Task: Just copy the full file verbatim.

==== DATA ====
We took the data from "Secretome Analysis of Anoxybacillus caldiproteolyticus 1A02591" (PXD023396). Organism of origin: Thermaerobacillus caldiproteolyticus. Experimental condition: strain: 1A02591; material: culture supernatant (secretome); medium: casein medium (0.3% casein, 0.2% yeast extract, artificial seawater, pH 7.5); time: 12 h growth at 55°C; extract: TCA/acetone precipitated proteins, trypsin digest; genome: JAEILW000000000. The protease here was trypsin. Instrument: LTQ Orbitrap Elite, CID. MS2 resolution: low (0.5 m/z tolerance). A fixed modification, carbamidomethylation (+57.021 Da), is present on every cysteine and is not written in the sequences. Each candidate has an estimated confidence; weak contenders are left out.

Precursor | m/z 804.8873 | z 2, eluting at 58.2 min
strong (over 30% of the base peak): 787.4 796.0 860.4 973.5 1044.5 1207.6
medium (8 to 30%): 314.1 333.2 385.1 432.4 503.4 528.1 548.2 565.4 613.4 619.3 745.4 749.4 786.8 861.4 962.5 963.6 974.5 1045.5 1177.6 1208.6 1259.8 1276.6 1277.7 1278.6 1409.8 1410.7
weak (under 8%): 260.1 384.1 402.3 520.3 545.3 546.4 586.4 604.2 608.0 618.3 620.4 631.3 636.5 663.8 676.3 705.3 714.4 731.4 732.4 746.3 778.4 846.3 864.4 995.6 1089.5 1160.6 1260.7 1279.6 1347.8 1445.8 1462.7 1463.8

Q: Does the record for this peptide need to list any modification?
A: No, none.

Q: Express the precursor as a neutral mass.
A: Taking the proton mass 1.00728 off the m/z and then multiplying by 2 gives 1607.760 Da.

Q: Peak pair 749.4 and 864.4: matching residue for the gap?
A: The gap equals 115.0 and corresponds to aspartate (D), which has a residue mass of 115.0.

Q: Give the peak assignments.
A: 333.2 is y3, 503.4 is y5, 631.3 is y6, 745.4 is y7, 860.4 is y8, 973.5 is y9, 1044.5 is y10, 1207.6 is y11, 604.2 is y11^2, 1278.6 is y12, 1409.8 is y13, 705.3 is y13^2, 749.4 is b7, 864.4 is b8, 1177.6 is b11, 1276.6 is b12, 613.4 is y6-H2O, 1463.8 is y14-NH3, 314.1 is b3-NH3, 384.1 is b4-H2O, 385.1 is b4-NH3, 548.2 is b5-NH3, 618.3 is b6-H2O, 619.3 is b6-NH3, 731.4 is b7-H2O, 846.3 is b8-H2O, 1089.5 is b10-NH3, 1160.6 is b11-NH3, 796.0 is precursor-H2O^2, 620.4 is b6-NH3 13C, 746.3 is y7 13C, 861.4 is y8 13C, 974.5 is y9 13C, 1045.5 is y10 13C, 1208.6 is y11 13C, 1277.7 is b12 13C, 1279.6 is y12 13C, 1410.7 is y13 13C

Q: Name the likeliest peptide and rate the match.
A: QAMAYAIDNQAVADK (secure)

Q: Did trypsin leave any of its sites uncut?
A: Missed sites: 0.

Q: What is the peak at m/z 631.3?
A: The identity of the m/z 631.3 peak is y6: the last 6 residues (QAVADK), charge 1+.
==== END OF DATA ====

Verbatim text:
We took the data from "Secretome Analysis of Anoxybacillus caldiproteolyticus 1A02591" (PXD023396). Organism of origin: Thermaerobacillus caldiproteolyticus. Experimental condition: strain: 1A02591; material: culture supernatant (secretome); medium: casein medium (0.3% casein, 0.2% yeast extract, artificial seawater, pH 7.5); time: 12 h growth at 55°C; extract: TCA/acetone precipitated proteins, trypsin digest; genome: JAEILW000000000. The protease here was trypsin. Instrument: LTQ Orbitrap Elite, CID. MS2 resolution: low (0.5 m/z tolerance). A fixed modification, carbamidomethylation (+57.021 Da), is present on every cysteine and is not written in the sequences. Each candidate has an estimated confidence; weak contenders are left out.

Precursor | m/z 804.8873 | z 2, eluting at 58.2 min
strong (over 30% of the base peak): 787.4 796.0 860.4 973.5 1044.5 1207.6
medium (8 to 30%): 314.1 333.2 385.1 432.4 503.4 528.1 548.2 565.4 613.4 619.3 745.4 749.4 786.8 861.4 962.5 963.6 974.5 1045.5 1177.6 1208.6 1259.8 1276.6 1277.7 1278.6 1409.8 1410.7
weak (under 8%): 260.1 384.1 402.3 520.3 545.3 546.4 586.4 604.2 608.0 618.3 620.4 631.3 636.5 663.8 676.3 705.3 714.4 731.4 732.4 746.3 778.4 846.3 864.4 995.6 1089.5 1160.6 1260.7 1279.6 1347.8 1445.8 1462.7 1463.8

Q: Does the record for this peptide need to list any modification?
A: No, none.

Q: Express the precursor as a neutral mass.
A: Taking the proton mass 1.00728 off the m/z and then multiplying by 2 gives 1607.760 Da.

Q: Peak pair 749.4 and 864.4: matching residue for the gap?
A: The gap equals 115.0 and corresponds to aspartate (D), which has a residue mass of 115.0.

Q: Give the peak assignments.
A: 333.2 is y3, 503.4 is y5, 631.3 is y6, 745.4 is y7, 860.4 is y8, 973.5 is y9, 1044.5 is y10, 1207.6 is y11, 604.2 is y11^2, 1278.6 is y12, 1409.8 is y13, 705.3 is y13^2, 749.4 is b7, 864.4 is b8, 1177.6 is b11, 1276.6 is b12, 613.4 is y6-H2O, 1463.8 is y14-NH3, 314.1 is b3-NH3, 384.1 is b4-H2O, 385.1 is b4-NH3, 548.2 is b5-NH3, 618.3 is b6-H2O, 619.3 is b6-NH3, 731.4 is b7-H2O, 846.3 is b8-H2O, 1089.5 is b10-NH3, 1160.6 is b11-NH3, 796.0 is precursor-H2O^2, 620.4 is b6-NH3 13C, 746.3 is y7 13C, 861.4 is y8 13C, 974.5 is y9 13C, 1045.5 is y10 13C, 1208.6 is y11 13C, 1277.7 is b12 13C, 1279.6 is y12 13C, 1410.7 is y13 13C

Q: Name the likeliest peptide and rate the match.
A: QAMAYAIDNQAVADK (secure)

Q: Did trypsin leave any of its sites uncut?
A: Missed sites: 0.

Q: What is the peak at m/z 631.3?
A: The identity of the m/z 631.3 peak is y6: the last 6 residues (QAVADK), charge 1+.